She got over it eventually, but I had to leave her to it, sometimes, and just let her cry it out. It hurt my mother-soul, but what else could I do… I know you have probably figured it out already, but I just wanted to give you some encouragement. All babies are different, and they come in with their own agenda/karma/cosmic purpose/whatever to planet earth and we may never know the whole story of who they are. We can only stand by, help as much as we can as parents and fellow earthlings, and let them fly when the wings get strong enough.

    An attitude of gratitude is in order, for parenthood is a crash course in enlightenment.

    Love you, James, and much mother blessings to that mysterious wife, too.

  14. dwayner says:

    Oh, and here’s what I was “always told” about OK: it came from the days when boxing was so popular. When the guy was slugged, he might be “KO”–knocked out. If he got up he was OK, opposite of KO. It sounded logical to me, but even though the term was used in this way, it doesn’t mean it was the origin, obviously. Sometimes some old-timer comes along an says “shucks, that’s nothin’ new! We were using that word a long time before you were born!” And he may have not known that it was used even before HE was born! So, for those who really want to get the origin, they should get that book!

    A little off topic, James, have you read “Thank you and Ok!: and American Zen Failure in Japan” by David Chazwick? I think you would really enjoy this guy’s take on how American English has made its way into Japan, among other interesting cultural contrasts. I laughed a lot.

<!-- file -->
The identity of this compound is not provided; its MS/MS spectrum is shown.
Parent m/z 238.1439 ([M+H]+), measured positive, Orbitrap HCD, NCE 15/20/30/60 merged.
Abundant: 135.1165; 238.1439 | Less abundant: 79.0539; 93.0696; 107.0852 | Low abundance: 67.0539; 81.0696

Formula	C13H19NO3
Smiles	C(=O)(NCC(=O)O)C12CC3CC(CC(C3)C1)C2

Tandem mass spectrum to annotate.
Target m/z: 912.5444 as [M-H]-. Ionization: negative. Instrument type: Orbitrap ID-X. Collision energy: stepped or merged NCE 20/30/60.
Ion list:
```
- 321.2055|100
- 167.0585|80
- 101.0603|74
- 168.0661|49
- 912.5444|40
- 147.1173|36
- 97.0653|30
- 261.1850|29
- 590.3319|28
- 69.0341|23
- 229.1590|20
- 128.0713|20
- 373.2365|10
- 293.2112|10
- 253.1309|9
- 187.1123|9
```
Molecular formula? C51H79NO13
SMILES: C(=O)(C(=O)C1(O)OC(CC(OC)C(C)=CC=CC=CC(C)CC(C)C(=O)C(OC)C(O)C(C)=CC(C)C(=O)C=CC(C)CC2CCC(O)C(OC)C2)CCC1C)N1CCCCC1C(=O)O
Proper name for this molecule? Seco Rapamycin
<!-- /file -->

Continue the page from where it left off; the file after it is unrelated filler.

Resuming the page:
15. VoltaicDude says:

    Etymology – it’s always a fascinating trip!

    And thanks for helping us focus “our eyes on the prize” with your “Blessing” article.

    It’s a journey, and it’s the journey that counts.

    Funny too, so many comments here are inspiring – nice!

    Joy to you and to all.

  16. Jason says:

    Concening the Larken Rose ‘Island Analogy’ lecture.
    i have the impression that Larken completely ignores human nature. He seems to constantly use a logic where he is supposing people will be morally prepared to go along with his theories. Taking human nature chances are bigger that a small group of the stronger survivors will create a hierarchy with less intelligent / manipulative people who will control and ‘lead’ the group of survivors.
    There is a reason why civilisations fall into the same patterns of hierarchy, power and control. And there will always be a minority resisting and trying to show the majority they could be free from the ruling class.
    Anyone see this differently ?

  17. n.riva1989 says:

    Right on James! Your a good man; and I wish your growing family all the best in the world!

  18. mariedarragh says:

    Great article James. Inspiring in these dark times, especially for those with small children in the face of a daunting future, who see the world with a bit more clarity (thanks to your show and the guys at Tragedy and Hope). Keep up the great work.

  19. NES says:

    Beautiful. Just beautiful.